Magazine article Editor & Publisher

Behind the Bylines: Washington Post Video Series Documents 'How to Be a Journalist'

Magazine article Editor & Publisher

Behind the Bylines: Washington Post Video Series Documents 'How to Be a Journalist'

Article excerpt

Russian hackers. Partisan political posts masquerading as news content. Cries of "fake news" and "media bias" from politicians and their supporters who don't like the coverage they're receiving.

It seems like these days there's a war on objective truth, and reporters and the media companies they work for are more often than not finding themselves dead center in the crosshairs. It doesn't help on social media platforms like Facebook, where a millions of Americans read the news, credible reporting often lives side-by-side with dubiously-sourced drivel and outright false information.

As a result, it can often be a struggle to discern the two, especially for younger readers that didn't grow up trusting a local newspaper or a strong news brand, and often consume little more than the headline presented on social media. It isn't just a reader-centric problem; Pew Research Center recently found that 48 percent of the links shared by members of Congress since January 2015 were to partisan outlets.

So, how do media companies convince readers being drowned by a firehose of content that the journalism their newsroom is producing is trustworthy and non-partisan?

That's part of problem Michelle Jaconi is trying to tackle over at the Washington Post. As the executive producer for the Post's video division, Jaconi decided one way to confront the issue of trust was to pull back the curtain and launch a new video series aimed at putting the Post's reporters in the spotlight.

The series, which is hosted by Post on-air reporter Libby Casey, acts as a "how to" of journalism, using reporters from the newsroom to discuss everything from how to file a FOIA request to how to use an anonymous source. The videos, which will initially be published weekly before moving to a couple a month, are posted both on the Washington Post website as well as on a curated playlist on YouTube, where the "how to" genre is particularly popular.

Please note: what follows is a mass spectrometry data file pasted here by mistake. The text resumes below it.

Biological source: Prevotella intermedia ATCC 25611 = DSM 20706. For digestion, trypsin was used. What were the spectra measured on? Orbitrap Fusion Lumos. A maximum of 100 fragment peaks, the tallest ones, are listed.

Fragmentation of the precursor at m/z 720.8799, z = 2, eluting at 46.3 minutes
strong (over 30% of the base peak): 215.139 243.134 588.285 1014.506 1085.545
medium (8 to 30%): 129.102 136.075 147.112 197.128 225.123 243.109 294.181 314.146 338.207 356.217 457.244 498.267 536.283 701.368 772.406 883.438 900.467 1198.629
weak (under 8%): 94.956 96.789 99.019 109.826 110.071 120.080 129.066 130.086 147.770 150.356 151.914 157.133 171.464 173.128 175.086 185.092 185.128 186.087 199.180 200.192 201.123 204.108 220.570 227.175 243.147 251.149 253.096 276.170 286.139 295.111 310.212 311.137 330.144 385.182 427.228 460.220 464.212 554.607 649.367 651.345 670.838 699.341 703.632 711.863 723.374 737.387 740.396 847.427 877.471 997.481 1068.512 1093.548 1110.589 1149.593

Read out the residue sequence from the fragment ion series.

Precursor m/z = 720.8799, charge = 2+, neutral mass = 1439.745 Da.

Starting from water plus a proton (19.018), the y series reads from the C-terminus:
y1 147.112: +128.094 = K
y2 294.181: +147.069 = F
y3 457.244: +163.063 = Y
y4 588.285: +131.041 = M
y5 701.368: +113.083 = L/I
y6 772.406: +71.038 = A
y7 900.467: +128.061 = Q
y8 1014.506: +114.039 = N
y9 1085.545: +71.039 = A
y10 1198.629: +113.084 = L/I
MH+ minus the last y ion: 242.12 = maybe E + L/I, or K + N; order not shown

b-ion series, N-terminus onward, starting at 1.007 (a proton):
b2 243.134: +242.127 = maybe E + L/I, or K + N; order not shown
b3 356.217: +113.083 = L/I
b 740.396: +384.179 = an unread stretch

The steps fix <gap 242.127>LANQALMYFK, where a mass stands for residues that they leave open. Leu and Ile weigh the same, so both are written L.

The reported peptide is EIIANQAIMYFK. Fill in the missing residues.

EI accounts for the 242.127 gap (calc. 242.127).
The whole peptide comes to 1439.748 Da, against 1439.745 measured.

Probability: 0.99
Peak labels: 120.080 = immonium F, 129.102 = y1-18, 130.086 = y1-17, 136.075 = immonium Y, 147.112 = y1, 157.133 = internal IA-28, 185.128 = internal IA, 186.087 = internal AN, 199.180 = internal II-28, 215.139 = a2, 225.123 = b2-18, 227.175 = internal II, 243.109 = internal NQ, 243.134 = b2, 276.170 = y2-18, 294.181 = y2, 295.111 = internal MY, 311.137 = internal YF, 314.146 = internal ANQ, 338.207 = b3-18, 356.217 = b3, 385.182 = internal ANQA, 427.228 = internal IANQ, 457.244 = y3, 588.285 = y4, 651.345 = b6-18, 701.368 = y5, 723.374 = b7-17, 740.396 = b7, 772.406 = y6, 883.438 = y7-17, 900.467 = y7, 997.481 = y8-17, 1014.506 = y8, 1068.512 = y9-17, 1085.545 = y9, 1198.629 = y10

"There's so much curiosity about what is real journalism, and our goal is to show rather than tell," Jaconi said. "With the next generation on Instagram and Snapchat, we can really promote transparency and our reporting by adding a visual component like this."

The first video of the series took partisan attacks against journalism head-on. After Post investigative reporter Beth Reinhard and national enterprise reporter Stephanie McCrummen first reported on several women making allegations against then-Alabama Republican Senate candidate Roy Moore, their reporting was attacked by Moore's supporters who criticized the paper for using anonymous sources.

So, Casey spoke with both Reinhard and McCrummen to discuss the nuts and bolts of their reporting on Moore--every thing from how they vetted information to how they got people to move from being background sources of information to agreeing to go on the record. Not only does the video offer insight into how the story developed, it humanizes both reporters and their approach to gathering news, with McCrummen admitting at one point, "I like to treat someone the way I would like to be treated."

It turns out seeing both Reinhard and McCrummen as real people with honest motivations cuts through the false narrative often used to discredit journalism that reporters are biased or have an axe to grind. McCrummen even mentions that she was born in Alabama and was the granddaughter of a southern Baptist preacher, something a reader might not expect to hear from a reporter working in a major metropolitan newspaper. …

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